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<div align="center"><h2>User's Guide and Reference</h2></div>
<h3>Table of Contents</h3>
<li><a href="#Introduction">Introduction</a></li>
<span style="font-style: italic">Usage Guide</span>
<li><a href="usage.html">How To Use RMagick</a></li>
<li><a href="imusage.html">ImageMagick/GraphicsMagick
<li><a href="comtasks.html">Common Tasks</a></li>
<span style="font-style: italic">Reference</span>
<span style="font-style: italic">Modules</span>
<li><a href="magick.html">Magick</a></li>
<span style="font-style: italic">Classes</span>
<li><a href="ilist.html">ImageList</a></li>
<li><a href="imageattrs.html">Image (attribute
<li><a href="image.html">Image (class and instance
<li><a href="draw.html">Draw</a></li>
<span style="font-style: italic">Miscellaneous
<li><a href="struct.html">Struct classes</a></li>
<li><a href="fill.html">Fill classes</a></li>
<li><a href="info.html">Image::Info - Optional method
<li><a href="constants.html">Constants</a></li>
<h2><a name="Introduction">Introduction</a></h2>
<h3>What is RMagick?</h3>
RMagick is a binding from Ruby
to the ImageMagick <span style=
"font-size: x-small; vertical-align: super">TM</span> and
GraphicsMagick image manipulation libraries. Here's how the <a
home page</a> describes ImageMagick:
<div class="imquote">
ImageMagick<span style=
"font-size: x-small; vertical-align: super">TM</span> is a
robust collection of tools and read, write,
and manipulate an image in many image formats (over 87
major formats) including popular formats like TIFF, JPEG,
PNG, PDF, PhotoCD, and GIF. With ImageMagick you can create
images dynamically, making it suitable for Web
applications. You can also resize, rotate, sharpen, color
reduce, or add special effects to an image and save your
completed work in the same or differing image format.
<p>GraphicsMagick is a branch from ImageMagick 5.5.2 and
provides a nearly identical API. The <a href=
"">GraphicsMagick web site</a>
says this about GraphicsMagick:</p>
<div class="imquote">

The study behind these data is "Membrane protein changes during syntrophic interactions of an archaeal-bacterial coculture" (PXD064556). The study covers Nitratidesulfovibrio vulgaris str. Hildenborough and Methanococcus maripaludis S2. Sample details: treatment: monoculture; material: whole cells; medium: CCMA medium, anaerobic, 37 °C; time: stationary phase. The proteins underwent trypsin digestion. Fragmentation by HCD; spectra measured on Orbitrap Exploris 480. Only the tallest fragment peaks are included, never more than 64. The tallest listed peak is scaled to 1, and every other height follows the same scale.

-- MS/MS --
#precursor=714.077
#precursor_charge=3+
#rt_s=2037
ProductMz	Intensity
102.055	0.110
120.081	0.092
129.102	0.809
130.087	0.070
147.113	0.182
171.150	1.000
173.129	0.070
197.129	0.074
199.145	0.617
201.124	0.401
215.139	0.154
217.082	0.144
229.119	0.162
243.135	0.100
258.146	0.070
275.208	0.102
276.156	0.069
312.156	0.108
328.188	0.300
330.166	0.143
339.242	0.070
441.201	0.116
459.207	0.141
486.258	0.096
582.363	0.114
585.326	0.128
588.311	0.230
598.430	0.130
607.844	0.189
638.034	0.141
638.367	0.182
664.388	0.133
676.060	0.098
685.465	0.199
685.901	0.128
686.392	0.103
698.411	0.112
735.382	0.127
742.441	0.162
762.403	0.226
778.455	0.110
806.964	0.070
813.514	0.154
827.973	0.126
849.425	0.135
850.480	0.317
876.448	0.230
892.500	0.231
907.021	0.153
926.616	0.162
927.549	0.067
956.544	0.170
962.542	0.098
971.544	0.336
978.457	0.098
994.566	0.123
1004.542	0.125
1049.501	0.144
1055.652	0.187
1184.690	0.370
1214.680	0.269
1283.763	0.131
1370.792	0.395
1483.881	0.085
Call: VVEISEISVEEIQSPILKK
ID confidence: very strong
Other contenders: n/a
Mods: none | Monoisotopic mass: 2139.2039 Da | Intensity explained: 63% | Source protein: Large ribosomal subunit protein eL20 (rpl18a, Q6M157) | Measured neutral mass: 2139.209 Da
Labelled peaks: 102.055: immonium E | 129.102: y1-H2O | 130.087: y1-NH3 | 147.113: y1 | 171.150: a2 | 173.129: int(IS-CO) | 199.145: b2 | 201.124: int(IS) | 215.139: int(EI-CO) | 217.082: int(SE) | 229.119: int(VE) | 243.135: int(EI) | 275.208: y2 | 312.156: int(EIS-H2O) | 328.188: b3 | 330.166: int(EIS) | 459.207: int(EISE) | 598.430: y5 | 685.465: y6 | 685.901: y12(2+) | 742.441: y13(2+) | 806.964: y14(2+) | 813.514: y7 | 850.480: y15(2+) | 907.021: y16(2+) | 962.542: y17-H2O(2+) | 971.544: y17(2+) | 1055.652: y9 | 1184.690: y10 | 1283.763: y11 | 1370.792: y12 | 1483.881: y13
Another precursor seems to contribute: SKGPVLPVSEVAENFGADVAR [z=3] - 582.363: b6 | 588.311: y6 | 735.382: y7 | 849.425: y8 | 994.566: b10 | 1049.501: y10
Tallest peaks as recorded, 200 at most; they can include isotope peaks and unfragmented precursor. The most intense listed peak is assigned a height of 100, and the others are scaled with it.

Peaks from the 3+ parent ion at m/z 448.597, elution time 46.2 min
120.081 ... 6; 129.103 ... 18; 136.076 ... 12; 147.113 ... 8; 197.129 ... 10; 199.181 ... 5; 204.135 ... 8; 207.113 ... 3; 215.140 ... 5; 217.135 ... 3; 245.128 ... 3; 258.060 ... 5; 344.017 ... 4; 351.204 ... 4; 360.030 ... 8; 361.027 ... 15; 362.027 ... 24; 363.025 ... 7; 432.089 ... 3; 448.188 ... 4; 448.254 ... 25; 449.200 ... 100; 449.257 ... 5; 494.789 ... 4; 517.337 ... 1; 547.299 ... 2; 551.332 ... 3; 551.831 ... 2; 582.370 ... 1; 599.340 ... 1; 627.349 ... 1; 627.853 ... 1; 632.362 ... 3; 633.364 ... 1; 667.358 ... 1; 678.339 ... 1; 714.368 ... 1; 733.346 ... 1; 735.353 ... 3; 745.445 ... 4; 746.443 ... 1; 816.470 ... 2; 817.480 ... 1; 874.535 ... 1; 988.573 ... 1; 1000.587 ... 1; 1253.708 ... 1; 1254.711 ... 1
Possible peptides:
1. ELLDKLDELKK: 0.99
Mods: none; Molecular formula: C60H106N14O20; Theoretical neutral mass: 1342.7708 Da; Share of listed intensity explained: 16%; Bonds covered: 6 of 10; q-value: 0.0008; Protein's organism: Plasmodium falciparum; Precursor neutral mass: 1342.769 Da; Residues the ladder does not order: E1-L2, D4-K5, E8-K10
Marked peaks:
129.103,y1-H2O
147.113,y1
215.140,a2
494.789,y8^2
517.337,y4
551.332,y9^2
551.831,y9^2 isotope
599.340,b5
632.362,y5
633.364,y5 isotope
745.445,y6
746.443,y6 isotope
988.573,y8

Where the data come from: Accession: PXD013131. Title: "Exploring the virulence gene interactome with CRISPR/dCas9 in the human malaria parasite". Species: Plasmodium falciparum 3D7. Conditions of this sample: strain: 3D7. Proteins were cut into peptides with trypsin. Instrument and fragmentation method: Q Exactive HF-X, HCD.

<i>GraphicsMagick</i> 1.0.1 is a robust collection of tools
and libraries which support reading, writing, and
manipulating an image in over 88 major formats including
popular formats like TIFF, JPEG, JPEG-2000, PNG, PDF,
PhotoCD, SVG, and GIF. <i>GraphicsMagick</i> supports
creating new images on the fly, making it suitable for
building dynamic Web applications. GraphicsMagick may be
used to resize, rotate, sharpen, color reduce, or add
special effects to an image and save the result in the same
or differing image format. Image processing operations are
available from the command line, as well as through C, C++,
Perl, Java, or COM programming interfaces. Extensions are
available from third-parties to support programming in
Borland's Delphi, Java, PHP, Python, Scheme, and Ruby.
<p>Both libraries offer a full range of image processing tools
that provide the capability to:</p>
<div class="imquote">
<li>Convert an image from one format to another (e.g.
TIFF to JPEG)</li>
<li>Resize, rotate, sharpen, color reduce, or add special
effects to an image</li>
<li>Create a montage of image thumbnails</li>
<li>Create a transparent image suitable for use on the
<li>Turn a group of images into a GIF animation
<li>Create a composite image by combining several
separate images</li>
<li>Draw shapes or text on an image</li>
<li>Decorate an image with a border or frame</li>
<li>Describe the format and characteristics of an
<p>RMagick is a complete interface to ImageMagick and
GraphicsMagick, defining three major classes containing over
100 methods, plus numerous attributes and constants. RMagick
exploits Ruby idioms such as blocks and iterators, Struct and
Array classes, symbols, ?- and !-suffixed methods, and
<h3>About this document</h3>
<p>This document is divided into 3 parts. The first is this
page. The second part is a usage guide covering both RMagick
and ImageMagick/GraphicsMagick usage and conventions. The
third, and largest, is the reference guide, which describes all
of the RMagick classes and constants. The reference guide
includes many examples.</p>
<p>Accompanying the HTML documentation is a set of over 100
example RMagick programs. Each is a complete, stand-alone
program that either creates an image from scratch or modifies
an input image using one or more RMagick methods. The output
images are used as illustrations in the HTML documentation.
Throughout this document, click any example image to see the
program that created it.</p>
<p><b>Names&nbsp;&nbsp;</b>I've tried to follow the Pickaxe
conventions in this document. A class is identified by its
name, which always starts with a capital letter. An object is
referred to by its class name, starting with a small letter.
For example, a generic ImageList object is referred to as an
<i>imagelist</i>. In the Reference section, when a method